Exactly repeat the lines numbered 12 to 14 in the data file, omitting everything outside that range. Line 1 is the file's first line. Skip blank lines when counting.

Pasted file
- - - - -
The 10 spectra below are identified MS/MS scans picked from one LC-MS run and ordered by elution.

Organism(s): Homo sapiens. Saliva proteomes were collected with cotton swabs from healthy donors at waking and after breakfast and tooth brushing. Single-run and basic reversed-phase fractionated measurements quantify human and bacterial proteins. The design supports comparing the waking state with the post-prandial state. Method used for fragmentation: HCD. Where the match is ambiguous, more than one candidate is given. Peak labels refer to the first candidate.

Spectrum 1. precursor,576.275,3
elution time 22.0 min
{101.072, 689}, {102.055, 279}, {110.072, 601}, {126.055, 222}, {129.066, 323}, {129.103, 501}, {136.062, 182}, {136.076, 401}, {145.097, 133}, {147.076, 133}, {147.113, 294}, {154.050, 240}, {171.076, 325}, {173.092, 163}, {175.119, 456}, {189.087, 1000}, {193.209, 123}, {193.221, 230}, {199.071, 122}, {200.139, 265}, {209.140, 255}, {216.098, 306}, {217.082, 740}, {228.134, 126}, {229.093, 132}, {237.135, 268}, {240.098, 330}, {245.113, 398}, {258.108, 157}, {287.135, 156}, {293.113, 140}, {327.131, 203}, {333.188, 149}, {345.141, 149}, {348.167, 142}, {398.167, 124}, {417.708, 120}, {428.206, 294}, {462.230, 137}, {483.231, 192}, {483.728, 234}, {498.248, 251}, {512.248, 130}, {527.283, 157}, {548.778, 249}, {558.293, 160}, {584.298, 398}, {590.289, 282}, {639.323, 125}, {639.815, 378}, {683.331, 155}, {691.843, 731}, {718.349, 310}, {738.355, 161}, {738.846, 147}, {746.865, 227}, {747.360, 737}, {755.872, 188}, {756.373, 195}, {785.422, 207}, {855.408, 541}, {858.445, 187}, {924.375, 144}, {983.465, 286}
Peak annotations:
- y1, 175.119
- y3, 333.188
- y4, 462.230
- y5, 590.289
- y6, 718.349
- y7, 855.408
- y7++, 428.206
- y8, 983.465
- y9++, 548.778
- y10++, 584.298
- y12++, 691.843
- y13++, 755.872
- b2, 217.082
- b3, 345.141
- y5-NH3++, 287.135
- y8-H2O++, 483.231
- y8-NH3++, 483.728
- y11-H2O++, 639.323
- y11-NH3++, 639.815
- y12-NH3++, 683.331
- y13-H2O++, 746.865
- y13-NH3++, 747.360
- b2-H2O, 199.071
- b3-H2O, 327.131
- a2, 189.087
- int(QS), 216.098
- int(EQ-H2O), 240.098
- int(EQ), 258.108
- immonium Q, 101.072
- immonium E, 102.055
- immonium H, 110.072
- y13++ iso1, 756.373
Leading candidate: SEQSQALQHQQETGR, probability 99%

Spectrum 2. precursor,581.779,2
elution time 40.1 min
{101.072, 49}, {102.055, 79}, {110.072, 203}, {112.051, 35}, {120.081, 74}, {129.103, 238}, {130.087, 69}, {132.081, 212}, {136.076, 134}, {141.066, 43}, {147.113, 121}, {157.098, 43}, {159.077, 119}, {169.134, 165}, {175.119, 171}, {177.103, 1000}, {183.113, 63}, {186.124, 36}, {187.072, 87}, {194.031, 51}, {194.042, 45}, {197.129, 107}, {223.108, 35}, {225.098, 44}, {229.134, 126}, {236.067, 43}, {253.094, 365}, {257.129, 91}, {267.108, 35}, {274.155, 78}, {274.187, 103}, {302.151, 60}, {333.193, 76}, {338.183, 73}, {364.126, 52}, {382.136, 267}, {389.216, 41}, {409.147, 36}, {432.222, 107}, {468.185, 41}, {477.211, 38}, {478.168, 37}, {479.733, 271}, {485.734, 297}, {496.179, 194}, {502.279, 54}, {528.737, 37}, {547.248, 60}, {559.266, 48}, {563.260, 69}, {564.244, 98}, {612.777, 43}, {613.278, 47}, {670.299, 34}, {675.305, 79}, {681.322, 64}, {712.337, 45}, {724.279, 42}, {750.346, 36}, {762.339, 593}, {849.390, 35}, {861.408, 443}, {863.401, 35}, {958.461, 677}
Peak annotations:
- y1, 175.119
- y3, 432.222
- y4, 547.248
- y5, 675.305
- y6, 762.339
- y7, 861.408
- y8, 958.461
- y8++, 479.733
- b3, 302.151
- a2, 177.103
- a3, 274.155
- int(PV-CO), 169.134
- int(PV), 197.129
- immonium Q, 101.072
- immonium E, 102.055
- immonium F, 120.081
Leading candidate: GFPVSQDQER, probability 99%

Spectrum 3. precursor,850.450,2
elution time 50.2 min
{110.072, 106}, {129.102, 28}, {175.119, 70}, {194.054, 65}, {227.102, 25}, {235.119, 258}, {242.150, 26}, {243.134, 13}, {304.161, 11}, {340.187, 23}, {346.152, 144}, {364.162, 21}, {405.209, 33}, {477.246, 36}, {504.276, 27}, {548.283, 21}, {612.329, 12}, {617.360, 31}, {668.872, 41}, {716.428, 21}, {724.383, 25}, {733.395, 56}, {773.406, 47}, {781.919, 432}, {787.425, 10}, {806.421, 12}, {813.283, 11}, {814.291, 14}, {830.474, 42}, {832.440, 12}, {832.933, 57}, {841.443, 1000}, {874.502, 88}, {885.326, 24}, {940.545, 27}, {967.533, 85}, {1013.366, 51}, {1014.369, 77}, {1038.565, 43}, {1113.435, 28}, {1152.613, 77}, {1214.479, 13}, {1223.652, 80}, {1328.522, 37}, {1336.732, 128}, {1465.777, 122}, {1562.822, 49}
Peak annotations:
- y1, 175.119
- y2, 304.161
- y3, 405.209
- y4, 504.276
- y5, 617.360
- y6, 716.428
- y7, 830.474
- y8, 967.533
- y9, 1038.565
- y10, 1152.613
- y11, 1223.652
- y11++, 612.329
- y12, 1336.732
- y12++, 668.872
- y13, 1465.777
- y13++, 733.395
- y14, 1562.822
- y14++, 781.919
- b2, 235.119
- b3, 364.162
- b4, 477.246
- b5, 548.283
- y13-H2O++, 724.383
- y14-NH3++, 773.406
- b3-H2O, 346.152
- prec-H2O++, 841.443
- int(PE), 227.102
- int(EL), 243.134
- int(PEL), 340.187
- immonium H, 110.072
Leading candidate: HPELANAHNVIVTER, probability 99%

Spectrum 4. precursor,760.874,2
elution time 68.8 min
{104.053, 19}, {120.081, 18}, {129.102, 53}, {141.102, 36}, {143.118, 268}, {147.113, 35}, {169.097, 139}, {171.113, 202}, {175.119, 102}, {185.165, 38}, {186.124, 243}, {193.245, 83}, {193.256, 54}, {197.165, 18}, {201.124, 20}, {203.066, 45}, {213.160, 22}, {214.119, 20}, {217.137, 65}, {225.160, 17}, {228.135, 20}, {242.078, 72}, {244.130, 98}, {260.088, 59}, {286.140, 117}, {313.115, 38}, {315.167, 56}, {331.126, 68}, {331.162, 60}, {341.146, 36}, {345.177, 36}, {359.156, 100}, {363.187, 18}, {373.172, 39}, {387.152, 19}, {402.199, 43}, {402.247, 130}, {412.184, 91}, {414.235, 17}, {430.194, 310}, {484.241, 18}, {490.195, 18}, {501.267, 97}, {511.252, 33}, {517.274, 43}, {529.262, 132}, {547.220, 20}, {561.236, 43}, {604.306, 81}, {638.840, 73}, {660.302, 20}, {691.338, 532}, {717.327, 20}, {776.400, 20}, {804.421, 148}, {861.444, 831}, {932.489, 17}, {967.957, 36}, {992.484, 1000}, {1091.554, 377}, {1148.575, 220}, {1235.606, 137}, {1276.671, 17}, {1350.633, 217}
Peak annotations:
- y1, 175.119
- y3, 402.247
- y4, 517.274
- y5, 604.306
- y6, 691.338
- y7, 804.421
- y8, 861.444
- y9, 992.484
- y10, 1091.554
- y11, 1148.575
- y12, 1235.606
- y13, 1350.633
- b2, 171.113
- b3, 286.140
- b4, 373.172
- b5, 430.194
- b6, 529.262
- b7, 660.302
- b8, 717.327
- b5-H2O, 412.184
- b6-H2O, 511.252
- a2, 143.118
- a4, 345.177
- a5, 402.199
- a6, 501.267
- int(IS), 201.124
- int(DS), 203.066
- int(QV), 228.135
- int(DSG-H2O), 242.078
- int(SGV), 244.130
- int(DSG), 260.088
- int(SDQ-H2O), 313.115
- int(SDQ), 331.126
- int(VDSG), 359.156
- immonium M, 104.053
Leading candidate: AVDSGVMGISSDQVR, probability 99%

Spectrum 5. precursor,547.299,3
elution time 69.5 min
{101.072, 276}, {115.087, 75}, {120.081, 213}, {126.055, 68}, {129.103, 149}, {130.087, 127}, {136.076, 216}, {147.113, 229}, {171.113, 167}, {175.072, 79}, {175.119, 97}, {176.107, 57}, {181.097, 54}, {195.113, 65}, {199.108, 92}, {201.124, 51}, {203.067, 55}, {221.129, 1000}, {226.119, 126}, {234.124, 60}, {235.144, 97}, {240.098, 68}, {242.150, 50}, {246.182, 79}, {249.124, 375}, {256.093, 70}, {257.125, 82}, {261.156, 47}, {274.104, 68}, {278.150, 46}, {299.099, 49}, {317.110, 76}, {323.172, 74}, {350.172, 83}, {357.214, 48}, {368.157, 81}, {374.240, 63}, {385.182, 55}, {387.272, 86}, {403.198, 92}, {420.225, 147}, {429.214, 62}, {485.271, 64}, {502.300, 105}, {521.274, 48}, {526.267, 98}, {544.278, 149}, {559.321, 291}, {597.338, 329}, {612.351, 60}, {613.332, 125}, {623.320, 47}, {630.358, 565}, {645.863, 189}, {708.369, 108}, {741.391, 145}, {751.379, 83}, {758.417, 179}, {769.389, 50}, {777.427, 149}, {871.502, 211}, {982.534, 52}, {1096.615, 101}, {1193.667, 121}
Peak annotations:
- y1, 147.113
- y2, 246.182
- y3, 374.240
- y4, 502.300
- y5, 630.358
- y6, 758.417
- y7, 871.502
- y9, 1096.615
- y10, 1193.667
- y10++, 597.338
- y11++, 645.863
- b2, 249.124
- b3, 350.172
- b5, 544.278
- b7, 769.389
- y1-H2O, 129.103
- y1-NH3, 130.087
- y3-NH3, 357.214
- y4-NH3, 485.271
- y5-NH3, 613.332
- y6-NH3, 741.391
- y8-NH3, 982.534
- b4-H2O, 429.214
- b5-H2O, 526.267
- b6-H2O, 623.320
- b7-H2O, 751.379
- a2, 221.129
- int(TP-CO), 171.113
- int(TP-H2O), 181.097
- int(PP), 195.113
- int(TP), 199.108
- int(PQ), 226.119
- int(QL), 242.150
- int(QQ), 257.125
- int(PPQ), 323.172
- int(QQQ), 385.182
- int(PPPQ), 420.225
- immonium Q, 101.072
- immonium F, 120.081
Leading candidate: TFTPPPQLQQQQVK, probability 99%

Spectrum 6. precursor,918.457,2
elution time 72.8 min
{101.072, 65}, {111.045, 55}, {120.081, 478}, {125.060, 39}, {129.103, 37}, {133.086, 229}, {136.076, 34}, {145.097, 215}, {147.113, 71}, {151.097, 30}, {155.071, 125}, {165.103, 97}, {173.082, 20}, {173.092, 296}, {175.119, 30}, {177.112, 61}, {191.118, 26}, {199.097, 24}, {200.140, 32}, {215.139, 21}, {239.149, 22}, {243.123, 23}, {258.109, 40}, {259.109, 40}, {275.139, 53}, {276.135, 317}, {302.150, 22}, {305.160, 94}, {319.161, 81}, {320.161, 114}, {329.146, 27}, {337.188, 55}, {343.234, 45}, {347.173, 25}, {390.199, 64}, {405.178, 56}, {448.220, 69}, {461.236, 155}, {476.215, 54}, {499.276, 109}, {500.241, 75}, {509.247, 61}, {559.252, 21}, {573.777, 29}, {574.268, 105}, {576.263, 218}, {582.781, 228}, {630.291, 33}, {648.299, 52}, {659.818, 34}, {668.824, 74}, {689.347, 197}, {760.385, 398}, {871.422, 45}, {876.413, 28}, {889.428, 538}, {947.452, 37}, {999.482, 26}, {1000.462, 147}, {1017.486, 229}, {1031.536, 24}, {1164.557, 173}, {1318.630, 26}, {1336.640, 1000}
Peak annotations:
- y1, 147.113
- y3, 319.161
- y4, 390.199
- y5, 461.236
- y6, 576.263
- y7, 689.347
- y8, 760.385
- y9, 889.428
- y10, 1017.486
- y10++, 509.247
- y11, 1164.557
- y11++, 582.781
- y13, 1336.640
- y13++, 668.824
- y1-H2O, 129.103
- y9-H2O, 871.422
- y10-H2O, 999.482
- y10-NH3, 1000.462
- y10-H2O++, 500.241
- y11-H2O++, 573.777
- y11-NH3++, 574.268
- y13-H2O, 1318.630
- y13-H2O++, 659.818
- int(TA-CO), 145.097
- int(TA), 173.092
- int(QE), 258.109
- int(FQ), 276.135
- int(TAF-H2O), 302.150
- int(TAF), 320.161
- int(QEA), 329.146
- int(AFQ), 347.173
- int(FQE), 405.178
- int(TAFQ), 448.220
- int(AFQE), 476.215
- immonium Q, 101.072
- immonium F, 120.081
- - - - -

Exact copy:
- y7, 855.408
- y7++, 428.206
- y8, 983.465